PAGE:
‘Going short played into our hands’

Given how often he has tormented England’s bowlers while forming the bulwark of so many vast Australian first innings, Steven Smith’s revelation about how much stem guards had irked him was somewhat surprising. For so hard wearing has Smith become at adapting to the many and varied challenges thrown his way by opponents, the fact that he revealed a tendency – prior to his heavy hit by Jofra Archer at Lord’s that ruled him out of Headingley – to cast away the guard without much in the way of persistence felt out of step.

But now that he has successfully added a stem guard to his protective measures, in addition to an arm guard in response to a blow he also suffered from Archer a little earlier in the same innings, it looks very much as though Smith is now even more impervious to opposition attacks than previously. That will be an ominous thought for bowlers, not only in England but all over the world, as Smith continues his pursuit of team victories and batting records.

“I noticed it a couple of times. I guess I got used to it pretty quick,” Smith said of the stem guard. “I never really gave it a chance in the nets. I’d wear it for 10 balls and if I got out or something I’d say, ‘nah this isn’t working’ and get rid of it. For me it was just giving it a chance and wearing it for a while and you get used to it.

“I walked in and I told the doc – I’m pretty superstitious with different things – I said the stem guards are good to stay now and my arm guard’s probably good to stay as well that I wore this game. I got a bit of a laugh from the boys out of that because they know how strange I am.”

Also read: Team-mates finally turn up to Steve Smith’s party

As for the short ball, which Smith was almost never troubled by during his 319-ball stay, the memories of Lord’s had faded beneath a more familiar sense of security, not only in terms of dealing with bouncers, but also knowing that the challenge of dealing with a moving Dukes ball is counterbalanced by bowlers intent on banging it in their own half of the pitch.

“I was just watching the ball and playing the ball. I’ve faced a lot of short pitched bowling in my life and haven’t had too many issues with it,” Smith said. “For a day-one, day-two wicket, then bowling up there, I said it before the game, means they can’t hit me on the pad or nick me off. And it softens their ball up as well. It played into our hands I think, and enabled that ball to get soft pretty quickly and for us to score some big first-innings runs.

“Lord’s was a tough wicket. His angle wasn’t very easy with the wicket being up-and-down. That was hard work and I said before the game that if they bowl a lot at my head then they’re not bowling at my stumps and trying to get me out lbw and caught behind the wicket. And I think that perhaps played into our favour a little bit in this innings.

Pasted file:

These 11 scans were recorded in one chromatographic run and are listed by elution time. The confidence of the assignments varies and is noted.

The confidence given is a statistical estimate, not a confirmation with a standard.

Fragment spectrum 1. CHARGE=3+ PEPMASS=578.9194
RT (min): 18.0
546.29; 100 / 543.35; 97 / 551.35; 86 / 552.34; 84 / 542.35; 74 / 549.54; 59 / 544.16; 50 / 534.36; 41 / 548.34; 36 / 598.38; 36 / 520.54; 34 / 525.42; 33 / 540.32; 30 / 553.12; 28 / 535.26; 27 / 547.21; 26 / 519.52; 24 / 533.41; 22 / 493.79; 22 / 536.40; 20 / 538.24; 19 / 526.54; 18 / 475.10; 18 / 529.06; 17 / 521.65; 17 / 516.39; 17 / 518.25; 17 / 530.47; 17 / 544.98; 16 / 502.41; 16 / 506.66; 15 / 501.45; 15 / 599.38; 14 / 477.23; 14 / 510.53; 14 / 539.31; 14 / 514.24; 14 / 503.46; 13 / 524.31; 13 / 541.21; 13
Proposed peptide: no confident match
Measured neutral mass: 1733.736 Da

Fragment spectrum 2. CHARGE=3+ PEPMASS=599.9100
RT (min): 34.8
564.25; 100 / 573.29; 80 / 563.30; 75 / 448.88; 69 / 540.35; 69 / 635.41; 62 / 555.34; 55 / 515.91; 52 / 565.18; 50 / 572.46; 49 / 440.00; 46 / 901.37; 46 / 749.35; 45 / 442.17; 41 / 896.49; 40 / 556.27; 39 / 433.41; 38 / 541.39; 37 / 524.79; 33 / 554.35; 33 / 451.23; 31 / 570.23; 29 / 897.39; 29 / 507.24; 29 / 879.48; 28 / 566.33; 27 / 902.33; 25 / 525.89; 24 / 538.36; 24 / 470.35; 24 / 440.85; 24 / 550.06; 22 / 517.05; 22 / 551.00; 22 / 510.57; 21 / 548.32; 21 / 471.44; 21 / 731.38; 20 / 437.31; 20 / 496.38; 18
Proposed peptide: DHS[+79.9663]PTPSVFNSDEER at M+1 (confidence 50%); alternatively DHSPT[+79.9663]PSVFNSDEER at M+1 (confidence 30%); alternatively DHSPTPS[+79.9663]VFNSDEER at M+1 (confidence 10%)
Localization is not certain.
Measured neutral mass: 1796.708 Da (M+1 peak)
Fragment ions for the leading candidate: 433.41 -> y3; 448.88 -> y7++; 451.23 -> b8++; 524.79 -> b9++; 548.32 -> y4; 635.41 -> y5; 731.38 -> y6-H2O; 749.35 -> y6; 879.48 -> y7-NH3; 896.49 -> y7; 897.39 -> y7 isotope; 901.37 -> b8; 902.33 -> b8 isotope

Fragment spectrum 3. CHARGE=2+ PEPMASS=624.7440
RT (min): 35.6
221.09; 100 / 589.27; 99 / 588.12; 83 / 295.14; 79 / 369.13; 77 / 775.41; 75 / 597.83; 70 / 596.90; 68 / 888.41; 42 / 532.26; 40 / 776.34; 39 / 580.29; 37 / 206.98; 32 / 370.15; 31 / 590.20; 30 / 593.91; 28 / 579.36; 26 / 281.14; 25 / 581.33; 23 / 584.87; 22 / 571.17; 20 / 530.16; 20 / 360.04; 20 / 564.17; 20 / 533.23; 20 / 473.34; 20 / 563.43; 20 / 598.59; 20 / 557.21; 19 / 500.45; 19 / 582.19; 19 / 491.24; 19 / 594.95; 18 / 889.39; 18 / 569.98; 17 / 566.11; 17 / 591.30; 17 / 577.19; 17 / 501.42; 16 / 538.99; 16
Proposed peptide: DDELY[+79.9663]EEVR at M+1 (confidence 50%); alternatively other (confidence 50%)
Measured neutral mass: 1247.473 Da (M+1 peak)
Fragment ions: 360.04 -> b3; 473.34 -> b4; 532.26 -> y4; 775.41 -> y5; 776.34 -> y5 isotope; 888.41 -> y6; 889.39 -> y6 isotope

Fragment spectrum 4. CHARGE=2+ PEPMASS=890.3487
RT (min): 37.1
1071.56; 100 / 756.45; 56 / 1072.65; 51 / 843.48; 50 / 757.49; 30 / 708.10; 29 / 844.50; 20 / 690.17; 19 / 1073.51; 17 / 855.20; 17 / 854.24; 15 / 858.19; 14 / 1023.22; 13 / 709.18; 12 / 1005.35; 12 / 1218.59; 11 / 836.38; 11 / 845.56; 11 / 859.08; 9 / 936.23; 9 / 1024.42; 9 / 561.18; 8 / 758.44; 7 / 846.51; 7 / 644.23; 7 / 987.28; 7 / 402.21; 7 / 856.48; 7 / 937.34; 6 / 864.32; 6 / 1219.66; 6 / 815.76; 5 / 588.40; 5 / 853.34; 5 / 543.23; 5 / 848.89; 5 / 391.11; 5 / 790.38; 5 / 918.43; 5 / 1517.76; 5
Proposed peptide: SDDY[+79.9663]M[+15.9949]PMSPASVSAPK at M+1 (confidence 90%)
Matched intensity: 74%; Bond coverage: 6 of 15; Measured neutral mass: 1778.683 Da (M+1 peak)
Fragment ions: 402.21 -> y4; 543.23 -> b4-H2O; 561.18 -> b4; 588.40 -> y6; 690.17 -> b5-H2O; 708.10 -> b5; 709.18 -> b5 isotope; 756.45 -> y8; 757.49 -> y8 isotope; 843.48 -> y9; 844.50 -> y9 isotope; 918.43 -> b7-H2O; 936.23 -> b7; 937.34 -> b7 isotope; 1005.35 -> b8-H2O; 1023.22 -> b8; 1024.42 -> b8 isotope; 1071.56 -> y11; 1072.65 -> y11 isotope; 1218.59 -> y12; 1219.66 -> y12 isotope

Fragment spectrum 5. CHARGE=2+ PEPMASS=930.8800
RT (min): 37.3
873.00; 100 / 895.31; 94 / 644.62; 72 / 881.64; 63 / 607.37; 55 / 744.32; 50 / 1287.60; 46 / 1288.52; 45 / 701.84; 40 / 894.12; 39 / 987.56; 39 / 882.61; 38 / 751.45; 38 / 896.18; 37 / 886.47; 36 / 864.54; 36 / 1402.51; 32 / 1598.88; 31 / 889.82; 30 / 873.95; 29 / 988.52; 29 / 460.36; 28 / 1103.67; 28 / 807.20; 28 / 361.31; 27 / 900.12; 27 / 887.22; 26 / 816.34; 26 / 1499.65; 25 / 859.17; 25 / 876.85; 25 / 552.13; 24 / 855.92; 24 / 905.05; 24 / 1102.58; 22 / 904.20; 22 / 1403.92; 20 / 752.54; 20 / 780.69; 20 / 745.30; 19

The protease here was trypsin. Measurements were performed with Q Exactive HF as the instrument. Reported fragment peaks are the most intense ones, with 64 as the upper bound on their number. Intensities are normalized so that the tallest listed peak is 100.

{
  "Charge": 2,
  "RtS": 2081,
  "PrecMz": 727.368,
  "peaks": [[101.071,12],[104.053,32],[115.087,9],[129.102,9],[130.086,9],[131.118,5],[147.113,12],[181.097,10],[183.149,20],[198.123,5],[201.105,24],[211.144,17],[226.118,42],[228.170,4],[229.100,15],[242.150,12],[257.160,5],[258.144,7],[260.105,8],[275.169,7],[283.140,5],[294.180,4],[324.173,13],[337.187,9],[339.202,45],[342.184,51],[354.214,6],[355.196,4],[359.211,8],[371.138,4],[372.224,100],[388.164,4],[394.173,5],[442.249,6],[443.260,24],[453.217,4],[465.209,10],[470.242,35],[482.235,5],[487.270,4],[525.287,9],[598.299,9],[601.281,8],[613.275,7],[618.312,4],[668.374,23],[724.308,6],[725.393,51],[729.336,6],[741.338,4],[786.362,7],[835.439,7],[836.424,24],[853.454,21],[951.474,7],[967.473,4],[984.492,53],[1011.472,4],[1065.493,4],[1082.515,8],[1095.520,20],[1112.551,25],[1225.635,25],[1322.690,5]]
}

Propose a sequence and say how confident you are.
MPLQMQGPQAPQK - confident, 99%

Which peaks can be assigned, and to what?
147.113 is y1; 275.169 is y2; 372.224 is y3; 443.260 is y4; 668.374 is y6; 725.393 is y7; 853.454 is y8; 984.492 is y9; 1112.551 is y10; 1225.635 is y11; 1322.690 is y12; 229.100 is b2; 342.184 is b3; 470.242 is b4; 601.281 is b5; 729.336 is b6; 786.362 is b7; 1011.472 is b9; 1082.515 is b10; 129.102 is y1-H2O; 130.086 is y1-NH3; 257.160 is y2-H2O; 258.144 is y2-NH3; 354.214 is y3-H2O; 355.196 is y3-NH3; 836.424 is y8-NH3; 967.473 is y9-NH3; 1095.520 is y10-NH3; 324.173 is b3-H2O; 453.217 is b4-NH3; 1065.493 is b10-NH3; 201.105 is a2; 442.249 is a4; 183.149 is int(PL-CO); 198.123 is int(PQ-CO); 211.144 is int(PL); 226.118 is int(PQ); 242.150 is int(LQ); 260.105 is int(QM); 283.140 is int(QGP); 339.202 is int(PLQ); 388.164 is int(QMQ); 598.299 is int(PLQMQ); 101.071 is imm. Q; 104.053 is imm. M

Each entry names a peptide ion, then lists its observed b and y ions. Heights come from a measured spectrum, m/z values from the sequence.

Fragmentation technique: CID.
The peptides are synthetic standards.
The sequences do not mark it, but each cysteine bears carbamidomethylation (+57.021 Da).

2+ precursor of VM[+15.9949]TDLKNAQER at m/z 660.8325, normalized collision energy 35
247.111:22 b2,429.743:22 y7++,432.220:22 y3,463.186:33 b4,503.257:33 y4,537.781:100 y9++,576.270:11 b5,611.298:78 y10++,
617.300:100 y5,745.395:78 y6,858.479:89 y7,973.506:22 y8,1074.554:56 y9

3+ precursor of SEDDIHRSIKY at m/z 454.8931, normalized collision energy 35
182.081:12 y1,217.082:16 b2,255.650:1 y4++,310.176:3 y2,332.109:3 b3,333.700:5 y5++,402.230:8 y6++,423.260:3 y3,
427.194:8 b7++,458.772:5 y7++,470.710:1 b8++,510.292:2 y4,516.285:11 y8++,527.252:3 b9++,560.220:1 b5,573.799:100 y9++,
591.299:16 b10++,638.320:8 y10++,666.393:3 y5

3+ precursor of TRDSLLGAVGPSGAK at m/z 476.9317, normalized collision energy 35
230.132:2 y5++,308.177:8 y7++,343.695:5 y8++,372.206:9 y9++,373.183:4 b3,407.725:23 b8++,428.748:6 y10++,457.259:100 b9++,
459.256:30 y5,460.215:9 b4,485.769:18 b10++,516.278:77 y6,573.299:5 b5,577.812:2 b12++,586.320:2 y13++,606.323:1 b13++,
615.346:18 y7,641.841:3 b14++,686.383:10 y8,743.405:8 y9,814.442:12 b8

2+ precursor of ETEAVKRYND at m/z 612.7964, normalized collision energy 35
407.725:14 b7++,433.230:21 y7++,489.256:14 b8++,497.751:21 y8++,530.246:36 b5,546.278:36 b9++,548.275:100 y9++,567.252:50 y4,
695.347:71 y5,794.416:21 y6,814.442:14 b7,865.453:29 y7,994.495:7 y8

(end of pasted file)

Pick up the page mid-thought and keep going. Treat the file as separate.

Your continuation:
“I think we saw when Stuart Broad came on with the new ball, he bowled some really nice lengths and beat my bat on the outside a couple of times and I got an inside edge to fine leg. He was quite challenging when he hit that length. For them to go as short as they did and as early as they did with the new ball, softened that ball up and played into our hands.”

Having missed the Leeds Test, Smith had a little more time to think about the approaches England were taking to him, and in the wake of his 211, a third Ashes double century, he offered an insight into how he thought his way through the traps laid for him. “I think and visualise before I play where people are likely to bowl to me and where I am likely to score and try to picture fields that are set and play things over in my mind, where I am going to get runs and how they are looking to get me out,” Smith said.

“Then out in the middle you have to adapt to whatever is thrown at you. You might have noticed when Overton was bowling really wide to me and I was just going a mile across and staying almost front on and felt like I was playing a bit of French cricket for a bit, just covering my stumps. If they got straight I was going to score, if not I was waiting on a half volley or a short one to put away, and just tried to stay patient.

“If you look at the best players around the world, they sum up what people are trying to do and adapt to it and are willing to change and have the confidence to change what they are doing to get the right outcome.”

This was an innings not without good fortune, Archer dropping a return catch in the second over of the morning, then Jack Leach dismissing Smith off a no-ball shortly after he made made his century. “I think you always need some luck when you score big runs. It fell my way today,” Smith said. “I lost a bit of concentration for around 20 minutes or so when Leach was bowling. I tried to hit one into next week and landed safely and obviously got a nick from a ball that spun and bounced a little bit, but probably didn’t need to play it the way I did.

“After I got caught off the no-ball I switched myself back on and got back in to where I needed to be. Generally when you score runs people try a few different tactics to you so you have to be switched on and adapt to those tactics that they’re throwing at you and get through them so I would say it changes throughout your innings.”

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